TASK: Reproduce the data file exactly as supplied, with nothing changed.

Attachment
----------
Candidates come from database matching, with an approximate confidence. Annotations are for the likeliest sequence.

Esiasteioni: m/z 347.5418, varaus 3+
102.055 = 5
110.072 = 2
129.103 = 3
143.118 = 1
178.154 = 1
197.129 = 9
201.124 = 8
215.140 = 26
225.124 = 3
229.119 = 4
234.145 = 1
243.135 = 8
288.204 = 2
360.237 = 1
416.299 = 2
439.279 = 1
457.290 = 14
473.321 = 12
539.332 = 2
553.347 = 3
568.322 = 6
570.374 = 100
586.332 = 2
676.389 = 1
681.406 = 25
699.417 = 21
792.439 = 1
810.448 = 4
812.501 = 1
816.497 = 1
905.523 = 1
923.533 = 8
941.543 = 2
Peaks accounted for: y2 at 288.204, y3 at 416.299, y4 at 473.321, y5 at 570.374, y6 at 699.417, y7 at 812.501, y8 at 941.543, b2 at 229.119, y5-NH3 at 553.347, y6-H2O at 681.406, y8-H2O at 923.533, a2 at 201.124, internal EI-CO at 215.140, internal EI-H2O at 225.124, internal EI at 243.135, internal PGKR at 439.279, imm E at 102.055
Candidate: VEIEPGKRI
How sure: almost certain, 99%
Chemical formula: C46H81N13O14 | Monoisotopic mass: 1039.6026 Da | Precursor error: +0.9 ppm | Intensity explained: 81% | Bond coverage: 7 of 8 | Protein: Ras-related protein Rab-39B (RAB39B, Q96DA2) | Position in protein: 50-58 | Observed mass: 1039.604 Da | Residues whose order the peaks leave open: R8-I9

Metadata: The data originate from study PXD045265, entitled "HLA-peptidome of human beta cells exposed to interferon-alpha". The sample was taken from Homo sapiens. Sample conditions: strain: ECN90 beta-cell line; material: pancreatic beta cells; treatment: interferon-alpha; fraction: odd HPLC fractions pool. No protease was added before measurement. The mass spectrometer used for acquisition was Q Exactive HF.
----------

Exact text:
Candidates come from database matching, with an approximate confidence. Annotations are for the likeliest sequence.

Esiasteioni: m/z 347.5418, varaus 3+
102.055 = 5
110.072 = 2
129.103 = 3
143.118 = 1
178.154 = 1
197.129 = 9
201.124 = 8
215.140 = 26
225.124 = 3
229.119 = 4
234.145 = 1
243.135 = 8
288.204 = 2
360.237 = 1
416.299 = 2
439.279 = 1
457.290 = 14
473.321 = 12
539.332 = 2
553.347 = 3
568.322 = 6
570.374 = 100
586.332 = 2
676.389 = 1
681.406 = 25
699.417 = 21
792.439 = 1
810.448 = 4
812.501 = 1
816.497 = 1
905.523 = 1
923.533 = 8
941.543 = 2
Peaks accounted for: y2 at 288.204, y3 at 416.299, y4 at 473.321, y5 at 570.374, y6 at 699.417, y7 at 812.501, y8 at 941.543, b2 at 229.119, y5-NH3 at 553.347, y6-H2O at 681.406, y8-H2O at 923.533, a2 at 201.124, internal EI-CO at 215.140, internal EI-H2O at 225.124, internal EI at 243.135, internal PGKR at 439.279, imm E at 102.055
Candidate: VEIEPGKRI
How sure: almost certain, 99%
Chemical formula: C46H81N13O14 | Monoisotopic mass: 1039.6026 Da | Precursor error: +0.9 ppm | Intensity explained: 81% | Bond coverage: 7 of 8 | Protein: Ras-related protein Rab-39B (RAB39B, Q96DA2) | Position in protein: 50-58 | Observed mass: 1039.604 Da | Residues whose order the peaks leave open: R8-I9

Metadata: The data originate from study PXD045265, entitled "HLA-peptidome of human beta cells exposed to interferon-alpha". The sample was taken from Homo sapiens. Sample conditions: strain: ECN90 beta-cell line; material: pancreatic beta cells; treatment: interferon-alpha; fraction: odd HPLC fractions pool. No protease was added before measurement. The mass spectrometer used for acquisition was Q Exactive HF.